The court next addressed whether the record supported the plaintiff’s contention that she had a reasonable expectation at the time of filing that the cardiologist would qualify as an expert under Rule 702. It observed that in conducting this inquiry “all reasonable inferences” should be drawn in favor of the non-moving party at the preliminary stage of determining Rule 9(j) compliance. Invoking Moore, the court cautioned that when a plaintiff relies on a given fact or inference as a basis for her expectation, reliance on a fact or inference will be deemed unreasonable only in the “rare case in which no reasonable person would so rely.” This, the court held, was not such a case, so the plaintiff’s expectation was reasonable under the principles articulated in Moore.
In reaching its decision, the court recognized and endorsed the three-part test prescribed by Moore for determining whether an expectation is reasonable for purposes of Rule 9(j) and Rule 702: A court must determine whether the expert was a member of the same health profession as the defendant in the year preceding the treatment at issue, assess whether the expert was engaged in the active clinical practice of that profession during that one-year period, and determine whether the expert devoted a majority of her professional time to the active clinical practice of that profession during the year preceding the care and treatment at issue.
The Preston court held that the cardiologist designated by the plaintiff satisfied all three prongs of the Moore test, and so the lower courts both erred in determining that the plaintiff lacked a reasonable basis for believing that her cardiologist expert would qualify under Rule 702.
In a full-throated dissent, Justice Paul Newby argued that the majority had turned Moore on its head by applying a standard of review that accorded little deference to the findings and conclusions of the trial court. Newby contends that the majority opinion improperly assumed the role of gatekeeper, a function traditionally reserved for the trial courts, and concludes that it erred in making its own factual findings and reaching its own legal conclusions independent of, and without paying appropriate deference to, the findings of the trial court.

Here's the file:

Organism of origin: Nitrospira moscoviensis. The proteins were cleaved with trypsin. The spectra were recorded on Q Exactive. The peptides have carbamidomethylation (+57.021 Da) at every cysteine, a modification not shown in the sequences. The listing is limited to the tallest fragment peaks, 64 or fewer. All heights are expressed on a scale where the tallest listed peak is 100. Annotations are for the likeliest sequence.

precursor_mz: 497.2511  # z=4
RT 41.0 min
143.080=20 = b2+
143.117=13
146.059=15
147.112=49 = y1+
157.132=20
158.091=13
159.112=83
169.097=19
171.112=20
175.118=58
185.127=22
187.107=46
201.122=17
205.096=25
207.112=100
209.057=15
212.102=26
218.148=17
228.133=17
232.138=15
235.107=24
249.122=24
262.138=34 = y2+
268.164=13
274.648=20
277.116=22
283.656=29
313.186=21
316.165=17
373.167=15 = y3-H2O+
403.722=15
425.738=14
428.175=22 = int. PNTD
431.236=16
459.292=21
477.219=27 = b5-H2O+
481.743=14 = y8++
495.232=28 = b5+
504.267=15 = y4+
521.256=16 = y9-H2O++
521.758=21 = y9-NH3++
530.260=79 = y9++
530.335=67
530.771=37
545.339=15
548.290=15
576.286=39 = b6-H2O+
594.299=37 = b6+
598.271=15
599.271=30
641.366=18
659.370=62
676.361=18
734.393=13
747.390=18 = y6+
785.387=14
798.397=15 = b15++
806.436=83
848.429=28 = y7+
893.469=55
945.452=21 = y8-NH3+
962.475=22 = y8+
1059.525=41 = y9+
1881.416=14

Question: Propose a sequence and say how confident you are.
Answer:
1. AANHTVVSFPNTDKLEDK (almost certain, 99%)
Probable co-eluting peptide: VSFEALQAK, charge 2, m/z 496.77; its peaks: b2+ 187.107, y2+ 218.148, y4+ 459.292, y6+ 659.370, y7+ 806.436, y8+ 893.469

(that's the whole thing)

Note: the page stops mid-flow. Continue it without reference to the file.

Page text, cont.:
As the most recent Rule 9(j) opinion from the Supreme Court, Preston is required reading for attorneys who handle medical malpractice cases. Among other things, Preston reshapes the standard of review for appellate courts reviewing a Rule 9(j) dismissal, requiring them to review the issues presented in the record with fresh eyes, largely unfettered by the factual findings and legal conclusions reached by the trial court. While the Court of Appeals recited that it was applying a de novo standard of review, it actually deferred almost entirely to the findings made by the trial court. The Supreme Court unequivocally rejected such an approach.
Preston also makes clear that lower courts must apply the three-part test enunciated in Moore when determining if an expectation was reasonable under Rule 9(j) and Rule 702. With respect to Rule 702, Preston squarely holds that an expert will pass muster if the proponent can satisfy the foundational rudiments of the rule. Courts do not explore whether the expert is familiar with the standard of care in the community at issue pursuant to N.C. Gen. Stat. § 90-21.12 nor weigh the reliability or quality of the opinions rendered by the expert in making this assessment. Rather, the appropriate analysis is whether the expert, by education, training, background, and experience meets the profile established by Rule 702(b).
Does Preston augur a more lenient approach from the courts in Rule 9(j) cases? That remains to be seen. Even standing on its own, however, Preston is a seminal Rule 9(j) case. Only its legacy remains to be written.